BOSTON — While the rest of the NBA was locked out, the Boston Celtics were locked in.
The Big 3 and Rajon Rondo, who led Boston to its unprecedented 17th NBA championship in 2008, were already signed and ready for another run at the title. So while the defending champion Dallas Mavericks were trying to replace Tyson Chandler and Chris Paul was trying to figure out which side of the Staples Center to report to, the Celtics were simply resting up for the season to start.
“It does help, having the five guys back,” coach Doc Rivers said, throwing center Jermaine O’Neal into the mix with Rondo and the Big 3 of Paul Pierce, Kevin Garnett and Ray Allen.
The lockout that wiped out the first seven weeks of the season has widely been seen as a gift to the aging Celtics, who would benefit from the extra time off and the shortened season. But because the 66-game schedule has been compressed, with fewer off-days and frequent strings of three games in four nights, the labor strife may not have done the team any favors.
“We’re all figuring it out. It’s going to be a period where everybody’s adjusting,” Garnett said. “This year will test everybody’s endurance and their willingness. This will be more mental than physical.”
That might not be the best news for the Celtics, who will be relying on the 34-year-old Pierce, 35-year-old Garnett and 36-year-old Allen. O’Neal, 33, is the center for as long as he can stay on the court; he played in only 24 games last season. At least the Celtics don’t have to worry about 39-year-old Shaquille O’Neal, who retired after spending most of last season trying to recuperate from injuries.
“It’s not going to come down to age, but who’s mentally tougher,” Jermaine O’Neal said. “Who’s going to stay mentally tough from the get-go? And also health is a big part of it. You’ve got to take care of your body. My goal is to stay healthy. I just don’t want to be hurt.”
Although the compressed schedule has some teams playing on three consecutive nights, the Celtics will not play back-to-back-to-back games this season. What they do have is a 12-day, eight-game road trip in March to California, Denver, Atlanta, Milwaukee and Philadelphia.
“I don’t know what the impact is of the 66” game schedule, Rivers said.
Garnett said the Celtics’ age can be an advantage.
“The league is getting younger,” he said. “We’re a veteran team, but one thing you can’t teach is experience. We’re a very confident group, a group that’s willing to work.”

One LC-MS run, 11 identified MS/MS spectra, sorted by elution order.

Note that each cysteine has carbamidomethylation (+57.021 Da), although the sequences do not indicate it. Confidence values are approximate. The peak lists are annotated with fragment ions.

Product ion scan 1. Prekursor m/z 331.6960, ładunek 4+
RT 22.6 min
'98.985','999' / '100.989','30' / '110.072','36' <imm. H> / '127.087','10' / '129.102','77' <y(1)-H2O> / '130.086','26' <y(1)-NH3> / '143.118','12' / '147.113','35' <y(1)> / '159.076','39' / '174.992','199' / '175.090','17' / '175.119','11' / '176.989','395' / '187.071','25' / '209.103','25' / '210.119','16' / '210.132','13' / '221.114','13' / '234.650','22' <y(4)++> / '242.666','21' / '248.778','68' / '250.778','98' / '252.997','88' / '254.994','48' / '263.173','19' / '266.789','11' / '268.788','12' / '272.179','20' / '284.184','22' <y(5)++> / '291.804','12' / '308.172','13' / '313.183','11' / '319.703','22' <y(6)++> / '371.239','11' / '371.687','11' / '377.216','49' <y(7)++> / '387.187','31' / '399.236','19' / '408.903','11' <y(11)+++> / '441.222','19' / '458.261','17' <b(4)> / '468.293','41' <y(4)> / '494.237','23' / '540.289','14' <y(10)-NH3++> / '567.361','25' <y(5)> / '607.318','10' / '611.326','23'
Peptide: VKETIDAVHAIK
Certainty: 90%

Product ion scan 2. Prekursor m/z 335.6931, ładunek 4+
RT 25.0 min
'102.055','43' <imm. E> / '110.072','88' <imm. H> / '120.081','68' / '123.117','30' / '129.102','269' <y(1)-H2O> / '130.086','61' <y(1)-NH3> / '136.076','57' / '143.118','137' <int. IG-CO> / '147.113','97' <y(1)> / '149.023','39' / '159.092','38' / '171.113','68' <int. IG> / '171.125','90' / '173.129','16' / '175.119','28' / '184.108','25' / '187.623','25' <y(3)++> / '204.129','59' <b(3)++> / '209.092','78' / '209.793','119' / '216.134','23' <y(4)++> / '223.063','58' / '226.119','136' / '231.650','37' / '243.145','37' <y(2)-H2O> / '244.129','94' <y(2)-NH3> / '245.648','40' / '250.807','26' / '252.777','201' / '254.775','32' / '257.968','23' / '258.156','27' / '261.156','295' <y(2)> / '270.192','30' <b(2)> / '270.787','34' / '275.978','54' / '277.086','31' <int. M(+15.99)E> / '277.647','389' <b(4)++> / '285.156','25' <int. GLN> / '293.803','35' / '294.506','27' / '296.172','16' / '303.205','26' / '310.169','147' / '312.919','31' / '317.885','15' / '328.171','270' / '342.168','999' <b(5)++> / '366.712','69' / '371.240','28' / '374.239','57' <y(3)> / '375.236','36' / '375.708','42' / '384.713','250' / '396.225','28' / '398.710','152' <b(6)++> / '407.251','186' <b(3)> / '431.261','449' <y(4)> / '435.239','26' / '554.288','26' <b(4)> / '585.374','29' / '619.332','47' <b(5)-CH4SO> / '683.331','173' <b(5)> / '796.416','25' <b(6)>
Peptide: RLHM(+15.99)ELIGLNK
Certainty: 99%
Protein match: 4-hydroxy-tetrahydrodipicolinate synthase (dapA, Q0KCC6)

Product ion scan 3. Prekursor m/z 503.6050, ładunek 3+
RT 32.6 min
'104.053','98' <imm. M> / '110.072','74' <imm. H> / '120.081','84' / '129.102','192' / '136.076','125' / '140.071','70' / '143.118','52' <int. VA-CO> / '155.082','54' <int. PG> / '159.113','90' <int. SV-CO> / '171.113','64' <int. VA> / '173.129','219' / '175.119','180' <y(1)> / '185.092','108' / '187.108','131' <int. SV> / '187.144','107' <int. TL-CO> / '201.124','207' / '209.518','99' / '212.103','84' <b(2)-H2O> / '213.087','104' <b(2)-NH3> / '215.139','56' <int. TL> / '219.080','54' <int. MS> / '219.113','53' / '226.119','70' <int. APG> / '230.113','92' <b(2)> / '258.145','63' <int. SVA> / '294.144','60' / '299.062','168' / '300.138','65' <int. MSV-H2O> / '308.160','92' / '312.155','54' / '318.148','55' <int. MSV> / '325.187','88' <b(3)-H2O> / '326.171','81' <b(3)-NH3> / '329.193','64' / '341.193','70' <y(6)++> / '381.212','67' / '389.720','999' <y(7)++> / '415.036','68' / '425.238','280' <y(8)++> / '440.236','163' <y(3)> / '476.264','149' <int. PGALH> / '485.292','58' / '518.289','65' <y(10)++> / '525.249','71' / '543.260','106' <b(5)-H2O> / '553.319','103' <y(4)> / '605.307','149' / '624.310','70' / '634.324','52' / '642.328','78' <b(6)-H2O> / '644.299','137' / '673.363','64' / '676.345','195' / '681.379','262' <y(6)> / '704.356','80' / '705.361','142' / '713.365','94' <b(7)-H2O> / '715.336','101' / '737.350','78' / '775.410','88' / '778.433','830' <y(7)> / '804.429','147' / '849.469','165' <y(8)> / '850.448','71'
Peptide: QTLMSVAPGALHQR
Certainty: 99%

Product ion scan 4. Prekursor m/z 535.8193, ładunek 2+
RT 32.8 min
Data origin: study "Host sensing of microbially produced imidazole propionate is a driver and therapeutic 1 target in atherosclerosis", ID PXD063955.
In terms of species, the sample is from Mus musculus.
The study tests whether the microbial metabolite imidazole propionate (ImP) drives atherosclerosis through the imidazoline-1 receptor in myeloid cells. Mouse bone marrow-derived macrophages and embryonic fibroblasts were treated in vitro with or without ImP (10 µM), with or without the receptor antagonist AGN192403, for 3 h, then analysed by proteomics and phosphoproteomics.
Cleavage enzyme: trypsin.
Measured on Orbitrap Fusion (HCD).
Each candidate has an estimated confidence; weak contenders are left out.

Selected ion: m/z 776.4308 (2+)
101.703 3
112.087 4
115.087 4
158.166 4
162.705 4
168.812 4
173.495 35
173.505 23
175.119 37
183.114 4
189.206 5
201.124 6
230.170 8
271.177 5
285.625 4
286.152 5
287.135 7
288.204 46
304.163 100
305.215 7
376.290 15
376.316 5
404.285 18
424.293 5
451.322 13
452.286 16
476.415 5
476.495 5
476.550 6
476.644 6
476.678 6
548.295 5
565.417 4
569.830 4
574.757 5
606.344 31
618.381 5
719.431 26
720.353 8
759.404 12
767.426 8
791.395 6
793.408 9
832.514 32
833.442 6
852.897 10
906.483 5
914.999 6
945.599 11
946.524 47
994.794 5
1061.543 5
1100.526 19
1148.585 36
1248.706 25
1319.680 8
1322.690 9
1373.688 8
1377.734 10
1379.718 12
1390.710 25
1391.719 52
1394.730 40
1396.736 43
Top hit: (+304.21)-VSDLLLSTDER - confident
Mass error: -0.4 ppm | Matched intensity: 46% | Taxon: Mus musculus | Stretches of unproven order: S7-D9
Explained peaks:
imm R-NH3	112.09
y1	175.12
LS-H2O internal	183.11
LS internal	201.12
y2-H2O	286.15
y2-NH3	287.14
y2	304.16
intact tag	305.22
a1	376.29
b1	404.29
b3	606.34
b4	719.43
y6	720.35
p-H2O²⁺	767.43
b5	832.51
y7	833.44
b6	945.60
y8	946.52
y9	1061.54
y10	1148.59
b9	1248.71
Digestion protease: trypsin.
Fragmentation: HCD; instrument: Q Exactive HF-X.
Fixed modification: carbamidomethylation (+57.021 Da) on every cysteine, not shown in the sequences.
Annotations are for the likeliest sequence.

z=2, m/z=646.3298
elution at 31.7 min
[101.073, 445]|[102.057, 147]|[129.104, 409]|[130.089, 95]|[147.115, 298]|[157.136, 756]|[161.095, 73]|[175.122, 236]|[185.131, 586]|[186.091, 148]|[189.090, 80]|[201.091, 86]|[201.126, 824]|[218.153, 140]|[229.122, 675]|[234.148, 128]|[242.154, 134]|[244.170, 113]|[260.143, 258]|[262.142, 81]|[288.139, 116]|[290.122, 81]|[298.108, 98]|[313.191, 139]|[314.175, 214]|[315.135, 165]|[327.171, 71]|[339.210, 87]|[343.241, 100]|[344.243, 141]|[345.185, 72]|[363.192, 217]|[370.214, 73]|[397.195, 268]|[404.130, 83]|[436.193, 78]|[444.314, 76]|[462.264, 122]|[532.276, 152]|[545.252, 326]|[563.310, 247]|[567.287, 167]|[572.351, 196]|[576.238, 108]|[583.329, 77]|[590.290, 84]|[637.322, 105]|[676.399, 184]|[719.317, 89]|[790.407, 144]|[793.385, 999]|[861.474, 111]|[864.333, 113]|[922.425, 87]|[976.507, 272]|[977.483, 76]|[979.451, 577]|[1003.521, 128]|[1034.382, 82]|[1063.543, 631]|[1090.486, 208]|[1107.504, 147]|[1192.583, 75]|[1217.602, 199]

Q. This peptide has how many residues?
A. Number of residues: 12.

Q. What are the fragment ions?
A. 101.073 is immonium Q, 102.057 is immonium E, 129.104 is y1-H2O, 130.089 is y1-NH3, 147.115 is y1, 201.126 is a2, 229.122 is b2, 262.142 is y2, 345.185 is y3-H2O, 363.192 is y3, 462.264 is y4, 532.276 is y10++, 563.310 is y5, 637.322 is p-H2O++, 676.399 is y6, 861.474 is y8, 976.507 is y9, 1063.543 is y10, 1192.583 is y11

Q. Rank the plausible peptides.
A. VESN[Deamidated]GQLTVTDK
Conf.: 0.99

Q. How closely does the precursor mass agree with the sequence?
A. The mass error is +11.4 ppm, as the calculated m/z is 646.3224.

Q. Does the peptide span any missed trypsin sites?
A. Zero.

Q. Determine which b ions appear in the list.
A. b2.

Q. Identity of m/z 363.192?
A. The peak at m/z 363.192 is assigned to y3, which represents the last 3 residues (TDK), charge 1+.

Jeff Green, one of the team’s best young players, is already out for the season after surgery to repair an aortic aneurysm. The key piece in the trade that sent Kendrick Perkins to the Oklahoma City Thunder — a deal that likely doomed Boston’s playoff hopes last year, Green is expected to recover and be back next season.
That leaves Marquis Daniels and Sasha Pavlovic backing up Pierce. Brandon Bass replaces Glen “Big Baby” Davis and Keyon Dooling is at backup point guard instead of Delonte West and Nate Robinson. First-round draft pick JaJuan Johnson, the Big Ten defensive player of the year at Purdue last year, joins the front court.
“I like the guys that we brought in,” Pierce said. “I thought a year ago we had a lot of immaturity with our bench roster, and it brought inconsistent play with them. But I think these guys are a lot more experienced, bring a lot more professionalism on a day-to-day basis. I think they’re going to be great.
“And we’re going to need them. Because the season, with the back-to-backs, the games crammed in in such a short period of time, we’re going to be asking a lot of them.”
Rivers said he will try to counter his players’ age by managing their minutes. He would like to get Garnett down to about 30 minutes per game, a number he has hit just once since his rookie season. After averaging close to 40 for most of his years in Minnesota, he played 32.8 minutes a game when he won a championship in his first year with the Celtics in 2008.
Allen has shown no signs of slowing down: He had career bests in field goal (.491) and 3-point shooting (.444) percentage last season.
Pierce is merely hoping he can keep up.
“Right now my motivation is to play longer than Ray. I think he’s going to play another five years. I don’t know if I’ll make it, but he’s definitely been my inspiration, just the way he’s been consistently great even at his age of 42,” Pierce said, smiling. “It’s just amazing. He’s just a genetic wonder.”